Dakota Access Pipeline


Dakota Student / Submitted

Ears of corn hang at a camp near the Dakota Access Pipeline construction site.

Connor Johnson, Staff Writer

The battle over the construction of the Dakota Access Pipeline continues in Cannon Ball, N.D. Over the last week, its influence reached campus at the University of North Dakota.

Chalk messages, proclaiming “water is life” and “#noDAPL” appeared on sidewalks all over campus, to spread awareness of the ongoing protests, which reached a head Halloween weekend, when 141 protesters were arrested by police in riot gear.

The protests, which started last April, are over the route of the Dakota Access Pipeline, an 1,100 mile long, underground pipeline from northwestern North Dakota to central Illinois. The line is projected to cost $3.8 billion. The protests are occurring at the north end of Standing Rock Indian Reservation, an hour south of Bismarck, in three camps: Sacred Stone, Oceti Sakowin (named for the Great Sioux Nation) and 1851 Treaty Camp, with another Winter Camp growing as well. Members from over 300 Native tribes are residing in the camps, as well as several thousand supporters.

While the pipeline runs through treaty land granted to the tribe, and has already destroyed one archaeological site, the primary issue is the threat to the local water source.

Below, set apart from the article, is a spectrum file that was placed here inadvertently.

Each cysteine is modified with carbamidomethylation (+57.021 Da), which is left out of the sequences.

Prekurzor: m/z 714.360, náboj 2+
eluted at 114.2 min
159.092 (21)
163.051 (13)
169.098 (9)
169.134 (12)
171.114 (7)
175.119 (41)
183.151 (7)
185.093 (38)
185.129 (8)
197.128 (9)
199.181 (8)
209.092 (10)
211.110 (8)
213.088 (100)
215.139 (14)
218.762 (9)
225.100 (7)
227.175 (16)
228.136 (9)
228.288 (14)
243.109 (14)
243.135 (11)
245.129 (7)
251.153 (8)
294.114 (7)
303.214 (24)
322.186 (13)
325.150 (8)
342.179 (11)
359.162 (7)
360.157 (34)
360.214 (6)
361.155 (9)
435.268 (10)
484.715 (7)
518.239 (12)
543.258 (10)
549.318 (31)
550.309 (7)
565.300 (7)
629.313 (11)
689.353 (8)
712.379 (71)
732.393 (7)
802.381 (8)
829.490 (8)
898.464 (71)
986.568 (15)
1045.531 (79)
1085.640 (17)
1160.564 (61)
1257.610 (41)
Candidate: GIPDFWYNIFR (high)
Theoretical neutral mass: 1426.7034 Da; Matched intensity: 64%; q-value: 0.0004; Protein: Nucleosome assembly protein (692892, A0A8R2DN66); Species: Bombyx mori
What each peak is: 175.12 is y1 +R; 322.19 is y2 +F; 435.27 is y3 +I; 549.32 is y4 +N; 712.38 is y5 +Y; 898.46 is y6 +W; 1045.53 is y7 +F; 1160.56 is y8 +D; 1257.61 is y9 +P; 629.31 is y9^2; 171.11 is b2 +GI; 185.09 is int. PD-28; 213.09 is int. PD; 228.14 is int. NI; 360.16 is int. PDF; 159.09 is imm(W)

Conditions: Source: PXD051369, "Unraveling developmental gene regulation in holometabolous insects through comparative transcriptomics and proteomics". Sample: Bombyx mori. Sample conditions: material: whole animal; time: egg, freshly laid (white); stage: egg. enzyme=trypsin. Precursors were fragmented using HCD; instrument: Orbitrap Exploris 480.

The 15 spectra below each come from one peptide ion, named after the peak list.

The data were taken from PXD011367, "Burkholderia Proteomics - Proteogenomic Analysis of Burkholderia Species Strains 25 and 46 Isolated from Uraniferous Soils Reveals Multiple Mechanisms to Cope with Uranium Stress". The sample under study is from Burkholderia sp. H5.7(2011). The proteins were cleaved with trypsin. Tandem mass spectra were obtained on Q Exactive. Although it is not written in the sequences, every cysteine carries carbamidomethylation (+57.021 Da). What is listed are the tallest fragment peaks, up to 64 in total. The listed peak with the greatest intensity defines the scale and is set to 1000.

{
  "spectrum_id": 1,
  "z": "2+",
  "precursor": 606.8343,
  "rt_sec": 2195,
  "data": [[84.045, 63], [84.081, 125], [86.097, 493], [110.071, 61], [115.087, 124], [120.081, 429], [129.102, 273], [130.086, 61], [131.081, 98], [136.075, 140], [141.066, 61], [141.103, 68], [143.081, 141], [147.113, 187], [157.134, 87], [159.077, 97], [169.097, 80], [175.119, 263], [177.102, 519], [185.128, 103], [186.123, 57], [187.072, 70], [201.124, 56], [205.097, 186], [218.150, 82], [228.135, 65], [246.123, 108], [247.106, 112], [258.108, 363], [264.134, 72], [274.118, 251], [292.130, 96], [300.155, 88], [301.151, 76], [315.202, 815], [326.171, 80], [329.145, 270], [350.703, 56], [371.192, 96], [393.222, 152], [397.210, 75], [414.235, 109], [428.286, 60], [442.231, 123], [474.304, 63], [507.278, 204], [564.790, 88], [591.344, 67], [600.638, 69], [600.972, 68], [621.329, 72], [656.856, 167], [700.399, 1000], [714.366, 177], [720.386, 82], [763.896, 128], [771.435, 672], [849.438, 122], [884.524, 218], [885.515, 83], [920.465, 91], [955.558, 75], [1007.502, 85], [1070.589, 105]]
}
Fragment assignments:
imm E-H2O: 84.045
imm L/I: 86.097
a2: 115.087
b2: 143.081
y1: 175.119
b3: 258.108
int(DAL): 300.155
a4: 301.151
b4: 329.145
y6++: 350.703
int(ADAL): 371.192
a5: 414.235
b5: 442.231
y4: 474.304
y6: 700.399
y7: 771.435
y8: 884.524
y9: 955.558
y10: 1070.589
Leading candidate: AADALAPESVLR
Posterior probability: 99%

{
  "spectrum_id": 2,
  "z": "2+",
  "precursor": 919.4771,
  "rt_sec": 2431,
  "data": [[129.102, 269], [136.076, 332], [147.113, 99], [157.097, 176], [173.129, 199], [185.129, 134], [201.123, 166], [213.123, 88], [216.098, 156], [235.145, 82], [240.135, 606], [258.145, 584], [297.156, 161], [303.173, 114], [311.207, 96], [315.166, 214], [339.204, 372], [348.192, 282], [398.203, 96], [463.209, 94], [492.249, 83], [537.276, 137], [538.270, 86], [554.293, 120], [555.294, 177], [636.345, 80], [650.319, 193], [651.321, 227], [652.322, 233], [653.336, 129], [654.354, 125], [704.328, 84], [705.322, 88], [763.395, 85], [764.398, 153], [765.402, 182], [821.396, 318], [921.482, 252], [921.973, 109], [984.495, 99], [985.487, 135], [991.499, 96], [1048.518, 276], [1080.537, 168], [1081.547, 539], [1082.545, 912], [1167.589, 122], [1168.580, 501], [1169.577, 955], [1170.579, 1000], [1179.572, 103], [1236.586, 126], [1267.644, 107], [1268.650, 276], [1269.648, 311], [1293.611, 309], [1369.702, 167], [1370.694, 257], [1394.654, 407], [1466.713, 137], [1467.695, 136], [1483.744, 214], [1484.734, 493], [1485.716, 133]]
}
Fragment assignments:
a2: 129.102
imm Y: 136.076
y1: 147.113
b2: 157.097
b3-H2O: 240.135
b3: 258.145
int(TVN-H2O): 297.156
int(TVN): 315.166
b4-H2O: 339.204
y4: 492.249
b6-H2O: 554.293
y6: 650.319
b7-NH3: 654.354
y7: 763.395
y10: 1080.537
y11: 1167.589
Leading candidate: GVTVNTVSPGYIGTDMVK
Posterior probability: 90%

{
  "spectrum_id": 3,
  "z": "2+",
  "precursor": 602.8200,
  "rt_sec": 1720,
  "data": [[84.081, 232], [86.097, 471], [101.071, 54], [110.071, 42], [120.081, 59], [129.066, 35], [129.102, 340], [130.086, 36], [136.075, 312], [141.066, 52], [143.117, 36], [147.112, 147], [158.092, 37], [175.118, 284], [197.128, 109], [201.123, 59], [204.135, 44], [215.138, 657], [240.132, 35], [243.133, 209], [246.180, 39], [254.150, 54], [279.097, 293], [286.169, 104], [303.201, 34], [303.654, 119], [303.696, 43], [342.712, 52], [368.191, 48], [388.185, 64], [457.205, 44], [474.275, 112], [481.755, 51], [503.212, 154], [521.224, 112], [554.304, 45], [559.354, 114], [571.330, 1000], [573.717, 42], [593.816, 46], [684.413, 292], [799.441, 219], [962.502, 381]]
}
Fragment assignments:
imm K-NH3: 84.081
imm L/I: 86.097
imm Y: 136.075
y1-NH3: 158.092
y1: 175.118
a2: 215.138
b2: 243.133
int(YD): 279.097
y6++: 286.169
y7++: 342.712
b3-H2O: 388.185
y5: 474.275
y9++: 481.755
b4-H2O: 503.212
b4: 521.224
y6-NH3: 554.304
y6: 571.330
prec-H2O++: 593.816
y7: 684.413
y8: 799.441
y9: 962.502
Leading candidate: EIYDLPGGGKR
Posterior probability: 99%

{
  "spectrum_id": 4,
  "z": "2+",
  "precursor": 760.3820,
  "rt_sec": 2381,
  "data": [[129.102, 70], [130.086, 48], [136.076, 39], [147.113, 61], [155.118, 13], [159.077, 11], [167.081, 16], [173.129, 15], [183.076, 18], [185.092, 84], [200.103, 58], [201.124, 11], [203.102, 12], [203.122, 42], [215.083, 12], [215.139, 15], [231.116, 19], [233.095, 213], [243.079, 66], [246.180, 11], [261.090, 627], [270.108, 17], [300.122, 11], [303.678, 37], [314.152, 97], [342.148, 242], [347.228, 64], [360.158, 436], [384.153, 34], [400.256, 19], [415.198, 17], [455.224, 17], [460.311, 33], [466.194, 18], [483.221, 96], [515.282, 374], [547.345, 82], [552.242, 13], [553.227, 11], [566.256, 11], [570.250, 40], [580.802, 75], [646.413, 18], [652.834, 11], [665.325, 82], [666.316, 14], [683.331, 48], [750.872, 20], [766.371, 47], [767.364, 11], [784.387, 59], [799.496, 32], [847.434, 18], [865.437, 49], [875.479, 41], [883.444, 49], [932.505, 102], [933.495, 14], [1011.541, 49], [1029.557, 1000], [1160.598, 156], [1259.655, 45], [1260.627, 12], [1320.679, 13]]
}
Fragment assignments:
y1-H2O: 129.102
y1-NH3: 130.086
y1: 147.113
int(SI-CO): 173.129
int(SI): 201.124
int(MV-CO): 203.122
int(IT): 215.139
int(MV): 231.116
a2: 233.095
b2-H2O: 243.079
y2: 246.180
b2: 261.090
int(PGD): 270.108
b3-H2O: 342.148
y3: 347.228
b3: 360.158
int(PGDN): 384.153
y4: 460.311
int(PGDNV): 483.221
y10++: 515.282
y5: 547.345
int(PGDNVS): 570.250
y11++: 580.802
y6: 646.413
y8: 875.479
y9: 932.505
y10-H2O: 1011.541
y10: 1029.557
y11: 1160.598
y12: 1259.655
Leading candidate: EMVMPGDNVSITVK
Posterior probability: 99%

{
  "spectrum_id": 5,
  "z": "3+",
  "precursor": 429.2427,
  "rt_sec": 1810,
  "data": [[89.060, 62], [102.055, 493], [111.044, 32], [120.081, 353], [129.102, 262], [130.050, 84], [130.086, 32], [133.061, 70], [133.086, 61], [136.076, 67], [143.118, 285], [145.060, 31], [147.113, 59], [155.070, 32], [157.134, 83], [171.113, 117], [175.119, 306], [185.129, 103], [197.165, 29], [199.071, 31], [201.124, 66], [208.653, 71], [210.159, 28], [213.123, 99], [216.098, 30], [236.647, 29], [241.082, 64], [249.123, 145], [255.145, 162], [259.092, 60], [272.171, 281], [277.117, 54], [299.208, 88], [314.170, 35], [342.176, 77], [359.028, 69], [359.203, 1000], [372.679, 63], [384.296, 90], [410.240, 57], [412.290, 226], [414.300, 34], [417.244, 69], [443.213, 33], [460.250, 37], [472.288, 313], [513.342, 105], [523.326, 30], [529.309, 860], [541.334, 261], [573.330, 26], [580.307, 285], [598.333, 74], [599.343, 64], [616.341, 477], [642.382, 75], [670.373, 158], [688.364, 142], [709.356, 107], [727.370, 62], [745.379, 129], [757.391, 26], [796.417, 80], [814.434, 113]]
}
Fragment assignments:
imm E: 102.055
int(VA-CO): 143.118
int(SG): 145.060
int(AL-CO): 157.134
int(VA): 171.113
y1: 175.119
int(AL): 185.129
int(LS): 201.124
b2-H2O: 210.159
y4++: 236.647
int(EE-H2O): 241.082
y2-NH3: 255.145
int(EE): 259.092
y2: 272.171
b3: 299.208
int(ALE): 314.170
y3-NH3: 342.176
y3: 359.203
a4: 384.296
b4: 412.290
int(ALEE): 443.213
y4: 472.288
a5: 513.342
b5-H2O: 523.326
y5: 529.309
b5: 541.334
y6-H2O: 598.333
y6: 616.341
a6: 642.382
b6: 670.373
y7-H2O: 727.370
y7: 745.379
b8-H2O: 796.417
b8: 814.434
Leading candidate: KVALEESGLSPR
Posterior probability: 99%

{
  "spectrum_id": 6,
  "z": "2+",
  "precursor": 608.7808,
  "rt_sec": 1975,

“The pipeline is someone else’s fight,” says Mark Trahant, an assistant professor at UND and a nationwide reporter. “They just don’t want it by their water sources.” Trahant has been following the ongoing protests on his website, “Trahant Reports”.

The issue isn’t just local. Standing Rock sits at the headwaters of the Missouri River, part of the largest river network in North America. An uncontained spill of the pipeline could threaten the water supply of over 18 million people.

Ironically, DAPL was originally going to be routed northeast of Bismarck, but was relocated due to fears over water source contamination.

These fears aren’t unfounded; in May 2013, the underground Pegasus pipeline ruptured in Mayflower, Arkansas, flooding a cul-de-sac with crude oil.

In January 2015, a pipeline spilled up to 50,000 gallons of crude oil into the Yellowstone River, and 6,000 people were denied tap water due to cancer-causing chemicals in the water as a result of the spill.

“The big question, in North Dakota or Montana,” Trahant said, “is what do you do when there’s 30 inches of snow and ice?”

These were the conditions present in January 2015.

In the past 12 months, the North Dakota Department of Health has recorded 26 incidents of crude oil leakage, with the largest amount being a pipeline spill of 10,000 gallons on August 21.

Meanwhile, the opposition to DAPL continues; the United Nations has criticized the United States over the issue, and a Human Rights team is investigating possible abuses against the protestors by police.

At campus, students and faculty are also getting involved; recently, Indian Studies lecturer Jaynie Parrish led a field trip to the protest sites, and student Alex Aman is planning a donation to the protestors by Thanksgiving.

A boycott of gasoline is also scheduled on Facebook for November 7th and will last for two weeks.

“Given the history of the university’s mascot debate,” Trahant said, “It would be interesting if those supporting the Fighting Sioux went out and supported the fighting Sioux.”


Connor Johnson is a staff writer for The Dakota Student. He can be reached at [email protected]